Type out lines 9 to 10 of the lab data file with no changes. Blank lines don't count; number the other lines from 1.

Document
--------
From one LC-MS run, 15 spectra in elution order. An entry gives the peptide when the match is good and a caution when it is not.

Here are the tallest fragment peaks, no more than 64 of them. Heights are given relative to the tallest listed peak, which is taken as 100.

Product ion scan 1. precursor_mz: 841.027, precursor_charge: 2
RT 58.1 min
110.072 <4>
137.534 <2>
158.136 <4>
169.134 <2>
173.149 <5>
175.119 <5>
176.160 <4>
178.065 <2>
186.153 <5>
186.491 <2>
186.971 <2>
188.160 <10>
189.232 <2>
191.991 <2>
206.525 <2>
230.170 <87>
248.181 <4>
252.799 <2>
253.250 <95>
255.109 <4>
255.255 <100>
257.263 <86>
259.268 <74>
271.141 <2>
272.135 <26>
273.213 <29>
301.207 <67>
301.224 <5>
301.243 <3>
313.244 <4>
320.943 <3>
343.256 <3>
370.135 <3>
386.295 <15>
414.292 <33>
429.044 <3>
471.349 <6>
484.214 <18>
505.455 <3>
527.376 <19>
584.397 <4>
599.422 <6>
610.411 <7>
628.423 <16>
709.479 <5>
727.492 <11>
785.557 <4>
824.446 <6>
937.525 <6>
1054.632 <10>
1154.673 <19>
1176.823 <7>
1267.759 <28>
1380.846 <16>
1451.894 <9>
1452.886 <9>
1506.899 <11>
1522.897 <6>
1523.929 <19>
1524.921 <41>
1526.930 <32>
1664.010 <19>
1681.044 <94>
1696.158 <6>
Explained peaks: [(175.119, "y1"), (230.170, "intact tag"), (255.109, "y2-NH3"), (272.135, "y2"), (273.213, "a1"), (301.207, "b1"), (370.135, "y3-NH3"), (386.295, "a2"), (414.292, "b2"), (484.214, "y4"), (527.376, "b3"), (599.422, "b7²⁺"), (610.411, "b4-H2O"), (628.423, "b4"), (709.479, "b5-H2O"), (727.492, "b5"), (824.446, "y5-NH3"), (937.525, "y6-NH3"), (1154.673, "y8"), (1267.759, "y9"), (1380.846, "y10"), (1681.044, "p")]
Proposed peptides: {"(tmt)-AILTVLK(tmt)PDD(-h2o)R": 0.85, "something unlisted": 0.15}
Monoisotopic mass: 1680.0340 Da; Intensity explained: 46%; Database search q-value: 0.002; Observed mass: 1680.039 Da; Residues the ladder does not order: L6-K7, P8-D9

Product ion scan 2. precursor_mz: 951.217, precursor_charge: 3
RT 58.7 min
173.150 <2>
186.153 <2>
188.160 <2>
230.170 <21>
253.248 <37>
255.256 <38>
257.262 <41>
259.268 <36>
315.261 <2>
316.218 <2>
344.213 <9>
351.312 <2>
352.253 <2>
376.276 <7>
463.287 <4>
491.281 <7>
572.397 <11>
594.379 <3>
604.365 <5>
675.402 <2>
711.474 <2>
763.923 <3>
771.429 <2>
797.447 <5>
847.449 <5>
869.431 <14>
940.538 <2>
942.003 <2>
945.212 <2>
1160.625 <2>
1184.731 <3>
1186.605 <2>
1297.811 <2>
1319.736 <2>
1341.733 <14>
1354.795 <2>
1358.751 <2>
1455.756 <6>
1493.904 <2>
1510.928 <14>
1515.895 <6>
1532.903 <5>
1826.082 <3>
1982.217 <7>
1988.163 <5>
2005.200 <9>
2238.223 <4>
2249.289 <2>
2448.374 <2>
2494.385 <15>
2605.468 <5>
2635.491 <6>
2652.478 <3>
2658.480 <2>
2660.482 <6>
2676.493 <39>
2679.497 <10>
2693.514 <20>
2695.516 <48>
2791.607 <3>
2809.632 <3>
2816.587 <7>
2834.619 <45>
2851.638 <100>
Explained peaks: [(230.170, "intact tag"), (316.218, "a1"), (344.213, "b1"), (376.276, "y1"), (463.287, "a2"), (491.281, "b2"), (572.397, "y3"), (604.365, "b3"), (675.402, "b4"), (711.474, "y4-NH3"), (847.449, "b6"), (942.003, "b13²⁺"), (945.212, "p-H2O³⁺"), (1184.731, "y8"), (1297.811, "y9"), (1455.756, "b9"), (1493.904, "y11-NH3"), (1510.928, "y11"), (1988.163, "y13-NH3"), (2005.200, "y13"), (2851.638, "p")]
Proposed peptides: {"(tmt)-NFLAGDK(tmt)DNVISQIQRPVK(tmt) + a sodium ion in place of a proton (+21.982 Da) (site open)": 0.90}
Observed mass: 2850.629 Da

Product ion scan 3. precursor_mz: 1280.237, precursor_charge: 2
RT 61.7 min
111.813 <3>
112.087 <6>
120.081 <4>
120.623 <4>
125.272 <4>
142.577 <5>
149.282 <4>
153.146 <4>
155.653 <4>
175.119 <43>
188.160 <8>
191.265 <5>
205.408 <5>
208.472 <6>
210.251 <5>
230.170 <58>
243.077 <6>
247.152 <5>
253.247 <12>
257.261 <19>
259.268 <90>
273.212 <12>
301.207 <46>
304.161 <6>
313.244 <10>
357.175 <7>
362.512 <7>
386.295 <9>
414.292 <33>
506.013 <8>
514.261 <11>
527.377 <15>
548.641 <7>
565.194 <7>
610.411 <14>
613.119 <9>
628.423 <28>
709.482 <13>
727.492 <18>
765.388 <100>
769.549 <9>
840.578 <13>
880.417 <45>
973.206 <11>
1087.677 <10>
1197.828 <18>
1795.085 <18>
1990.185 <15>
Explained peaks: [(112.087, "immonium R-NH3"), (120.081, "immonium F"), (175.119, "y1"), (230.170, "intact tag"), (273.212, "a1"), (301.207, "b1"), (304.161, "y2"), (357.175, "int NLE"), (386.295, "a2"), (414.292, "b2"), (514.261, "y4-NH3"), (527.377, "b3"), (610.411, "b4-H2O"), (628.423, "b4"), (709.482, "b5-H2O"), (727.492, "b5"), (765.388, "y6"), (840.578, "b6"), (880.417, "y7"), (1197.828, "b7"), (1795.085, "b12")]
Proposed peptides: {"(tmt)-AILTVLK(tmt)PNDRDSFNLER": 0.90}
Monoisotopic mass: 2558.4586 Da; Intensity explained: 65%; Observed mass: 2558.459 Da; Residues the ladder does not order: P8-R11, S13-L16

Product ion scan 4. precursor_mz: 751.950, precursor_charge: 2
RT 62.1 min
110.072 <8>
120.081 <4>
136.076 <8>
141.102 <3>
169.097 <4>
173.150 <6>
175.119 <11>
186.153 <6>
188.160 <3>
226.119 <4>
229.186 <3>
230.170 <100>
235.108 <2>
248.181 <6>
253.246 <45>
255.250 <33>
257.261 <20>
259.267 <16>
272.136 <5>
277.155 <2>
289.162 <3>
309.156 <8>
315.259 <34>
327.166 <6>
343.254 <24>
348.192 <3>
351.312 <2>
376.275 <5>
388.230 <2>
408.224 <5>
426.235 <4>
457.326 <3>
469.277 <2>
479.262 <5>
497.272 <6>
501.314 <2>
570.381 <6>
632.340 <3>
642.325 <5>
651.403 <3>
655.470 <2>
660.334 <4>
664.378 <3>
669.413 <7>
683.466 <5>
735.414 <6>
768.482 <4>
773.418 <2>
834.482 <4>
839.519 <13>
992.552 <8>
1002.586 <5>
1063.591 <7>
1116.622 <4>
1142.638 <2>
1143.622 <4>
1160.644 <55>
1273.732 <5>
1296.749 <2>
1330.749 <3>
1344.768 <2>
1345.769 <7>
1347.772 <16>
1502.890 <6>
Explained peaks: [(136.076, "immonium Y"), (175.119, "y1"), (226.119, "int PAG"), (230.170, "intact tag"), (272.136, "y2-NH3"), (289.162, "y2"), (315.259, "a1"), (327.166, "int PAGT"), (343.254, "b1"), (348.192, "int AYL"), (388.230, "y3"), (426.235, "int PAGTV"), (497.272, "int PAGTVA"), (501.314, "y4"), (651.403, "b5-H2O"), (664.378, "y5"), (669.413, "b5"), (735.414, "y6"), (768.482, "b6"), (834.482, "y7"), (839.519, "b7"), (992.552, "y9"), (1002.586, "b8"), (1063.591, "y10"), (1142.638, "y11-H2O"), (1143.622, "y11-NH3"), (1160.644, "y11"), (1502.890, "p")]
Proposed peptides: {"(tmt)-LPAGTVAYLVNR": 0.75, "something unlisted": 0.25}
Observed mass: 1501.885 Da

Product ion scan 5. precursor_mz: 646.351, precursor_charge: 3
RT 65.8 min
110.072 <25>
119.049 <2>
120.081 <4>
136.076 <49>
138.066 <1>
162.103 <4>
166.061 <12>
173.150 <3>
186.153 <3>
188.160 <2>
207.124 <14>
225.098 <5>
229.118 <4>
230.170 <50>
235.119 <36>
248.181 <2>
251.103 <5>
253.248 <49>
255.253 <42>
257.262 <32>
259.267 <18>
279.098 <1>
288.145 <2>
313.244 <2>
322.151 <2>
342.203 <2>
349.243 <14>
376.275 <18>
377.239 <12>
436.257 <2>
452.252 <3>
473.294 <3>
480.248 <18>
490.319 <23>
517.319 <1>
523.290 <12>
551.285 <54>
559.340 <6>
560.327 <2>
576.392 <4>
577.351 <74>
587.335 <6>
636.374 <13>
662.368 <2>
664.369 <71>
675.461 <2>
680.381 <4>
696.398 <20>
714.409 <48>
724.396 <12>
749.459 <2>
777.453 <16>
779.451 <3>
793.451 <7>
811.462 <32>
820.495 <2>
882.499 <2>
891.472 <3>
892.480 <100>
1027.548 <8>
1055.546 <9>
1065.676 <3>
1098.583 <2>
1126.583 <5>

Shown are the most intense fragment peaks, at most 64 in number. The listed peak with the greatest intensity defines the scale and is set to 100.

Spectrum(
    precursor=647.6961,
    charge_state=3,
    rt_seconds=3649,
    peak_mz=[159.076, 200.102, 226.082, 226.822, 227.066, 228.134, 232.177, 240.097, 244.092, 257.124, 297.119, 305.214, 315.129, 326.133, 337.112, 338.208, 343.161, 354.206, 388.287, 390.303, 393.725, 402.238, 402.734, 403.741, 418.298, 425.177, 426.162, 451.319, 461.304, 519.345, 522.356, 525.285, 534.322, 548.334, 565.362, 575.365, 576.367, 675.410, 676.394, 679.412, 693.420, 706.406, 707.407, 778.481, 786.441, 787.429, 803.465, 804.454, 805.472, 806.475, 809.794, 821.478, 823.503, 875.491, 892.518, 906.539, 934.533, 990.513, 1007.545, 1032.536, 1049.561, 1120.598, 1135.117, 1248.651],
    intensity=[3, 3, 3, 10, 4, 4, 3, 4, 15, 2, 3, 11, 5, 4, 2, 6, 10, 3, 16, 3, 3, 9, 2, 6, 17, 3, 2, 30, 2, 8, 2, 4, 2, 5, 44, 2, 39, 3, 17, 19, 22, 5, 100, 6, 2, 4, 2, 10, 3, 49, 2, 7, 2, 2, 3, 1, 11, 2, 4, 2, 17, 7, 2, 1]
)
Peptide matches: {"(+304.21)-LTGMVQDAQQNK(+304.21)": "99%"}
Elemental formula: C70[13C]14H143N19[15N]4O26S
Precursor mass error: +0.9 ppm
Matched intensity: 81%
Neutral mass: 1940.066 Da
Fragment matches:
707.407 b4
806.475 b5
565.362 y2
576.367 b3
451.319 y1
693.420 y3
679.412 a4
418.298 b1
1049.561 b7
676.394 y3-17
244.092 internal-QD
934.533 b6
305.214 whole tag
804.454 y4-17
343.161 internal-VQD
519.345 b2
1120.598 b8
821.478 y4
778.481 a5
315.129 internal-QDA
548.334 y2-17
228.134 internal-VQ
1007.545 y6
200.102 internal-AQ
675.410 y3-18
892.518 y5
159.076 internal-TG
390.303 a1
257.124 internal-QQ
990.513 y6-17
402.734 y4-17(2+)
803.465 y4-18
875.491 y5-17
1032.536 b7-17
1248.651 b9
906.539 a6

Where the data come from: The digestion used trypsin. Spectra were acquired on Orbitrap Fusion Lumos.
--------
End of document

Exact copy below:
173.149 <5>
175.119 <5>